The title refers to geography and time:  the songs span three centuries and move from the Scottish Highlands to Vancouver Island, tracing the  movement of peoples and events from the highland clearances to computer programming and globalization.

A sampling of the songs gives a sense of the recording's themes and relevance.  "Lady Franklin's Lament" tells of the ill-fated voyage in search of the Northwest Passage.  Andy Vine's "Woman of Labrador" is based on the story of Elizabeth Goudie's difficult life on the land in Labrador.  "Empty Nets" by Jim Payne laments the plight of the fishing industry.  Bill Gallaher's "Augustus and Catherine" is the inspiring story of two "Overlanders" who survived their arduous journey on the strength of their love.  "Ships of the Deep" is the reflections of Barry Truter, one of the group's members.  Barry's song describes the harm that has been done to a once-proud industry by ships operating under "flags of convenience."

The West Coast appears in John Lyon's "Home Dear Home," set off the north coast of Vancouver Island, and Fraser Lang's "Salmon Circle," about the mysterious and fragile cycle of the mighty salmon.  Current and future directions of Canadian society are indicated in the lyrics of Zeke Hoskin's "The Ghost Program" and Rick Keating's "One Big Highway."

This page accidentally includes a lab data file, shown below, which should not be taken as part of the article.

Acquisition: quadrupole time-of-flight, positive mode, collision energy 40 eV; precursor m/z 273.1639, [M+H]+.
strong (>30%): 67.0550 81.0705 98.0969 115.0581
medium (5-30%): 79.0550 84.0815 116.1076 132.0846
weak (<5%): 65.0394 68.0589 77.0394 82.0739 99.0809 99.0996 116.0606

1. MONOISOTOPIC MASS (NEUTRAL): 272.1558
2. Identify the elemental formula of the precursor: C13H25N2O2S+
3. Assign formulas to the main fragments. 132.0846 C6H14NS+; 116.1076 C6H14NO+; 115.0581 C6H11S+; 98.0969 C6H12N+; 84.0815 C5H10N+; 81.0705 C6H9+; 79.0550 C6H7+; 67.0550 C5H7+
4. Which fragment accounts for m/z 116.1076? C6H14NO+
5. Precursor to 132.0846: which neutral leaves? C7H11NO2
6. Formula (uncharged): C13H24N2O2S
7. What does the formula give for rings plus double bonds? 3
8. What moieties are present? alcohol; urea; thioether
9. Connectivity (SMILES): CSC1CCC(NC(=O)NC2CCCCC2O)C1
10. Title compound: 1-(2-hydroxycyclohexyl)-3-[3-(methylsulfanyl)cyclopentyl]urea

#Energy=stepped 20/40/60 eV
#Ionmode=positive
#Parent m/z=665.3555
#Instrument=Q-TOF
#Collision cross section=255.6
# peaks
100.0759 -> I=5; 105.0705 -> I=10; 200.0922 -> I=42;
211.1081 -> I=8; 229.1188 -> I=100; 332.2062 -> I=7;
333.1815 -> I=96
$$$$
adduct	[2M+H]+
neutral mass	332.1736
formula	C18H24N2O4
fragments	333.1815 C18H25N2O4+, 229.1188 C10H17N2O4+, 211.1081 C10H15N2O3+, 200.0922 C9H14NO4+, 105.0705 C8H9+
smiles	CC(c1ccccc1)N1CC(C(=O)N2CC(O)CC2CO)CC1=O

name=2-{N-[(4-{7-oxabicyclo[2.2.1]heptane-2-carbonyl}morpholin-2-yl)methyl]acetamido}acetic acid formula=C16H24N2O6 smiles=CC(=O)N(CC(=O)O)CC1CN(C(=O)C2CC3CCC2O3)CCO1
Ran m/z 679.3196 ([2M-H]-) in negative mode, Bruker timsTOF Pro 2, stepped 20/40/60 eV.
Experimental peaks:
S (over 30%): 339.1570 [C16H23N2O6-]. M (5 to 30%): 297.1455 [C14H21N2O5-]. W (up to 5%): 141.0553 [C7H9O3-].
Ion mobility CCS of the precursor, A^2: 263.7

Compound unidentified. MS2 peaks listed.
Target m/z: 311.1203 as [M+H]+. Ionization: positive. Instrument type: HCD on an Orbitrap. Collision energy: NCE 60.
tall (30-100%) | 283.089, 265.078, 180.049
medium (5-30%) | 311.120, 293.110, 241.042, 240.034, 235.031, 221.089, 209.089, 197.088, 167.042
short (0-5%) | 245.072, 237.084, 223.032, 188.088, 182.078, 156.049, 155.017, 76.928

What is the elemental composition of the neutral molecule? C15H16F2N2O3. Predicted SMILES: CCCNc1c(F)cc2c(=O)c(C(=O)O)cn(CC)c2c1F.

Accompanied by guitars and mandolins, the 14 songs on this album form an important reflection of our lives: past, present, and futureľFrom There To Here.

Song Titles: Don't Cry in Your Sleep, Lady Franklin's Lament, Woman of Labrador, Empty Nets, Free in the Harbour, Augustus and Catherine, Make Me A Pallet, Home Dear Home, One Big Highway, Ships of the Deep, Bosses' Lament, Salmon Circle, Canaries in the Mine, The Ghost Program


Hello, Stranger!


Fraser Union CD: Hello StrangerThe title Hello, Stranger! took on new meaning in 2003.  Besides being the opening line of the opening song of this album, it represents a return.  Originally recorded in 1991 and released as a cassette tape, Hello, Stranger! was digitally re-mastered and released as a CD with far better sound quality in 2003.

As with all of Fraser Union's repertoire, the contents of this album were chosen carefully over time.  Canadian history is represented in the opening track, "Are You From Bevan" (Vancouver Island's Coal Strike 1912-14) collected by Phil Thomas, and in Bill Gallaher's "The Last Battle" about the Metis rebellion of 1885.  Allister MacGillivray's " Coal Town Road " tells of the lives of Cape Breton coal miners and Vic Bell's "Snap the Line Tight" takes us to the West Coast for log salvaging.

That song and most of the others have to do with the ordinary heroics of daily life, of adapting by necessity to the conditions we encounter.  Tommy Sands' "Your Daughters and Your Sons" is an anthem of courage and hope, while Bob Blue's "Their Way" ironically twists "My Way" to describe the familiar adaptations required by academic life.  These songs are balanced by two well-loved blues standards, "Deep River Blues" and "Trouble in Mind."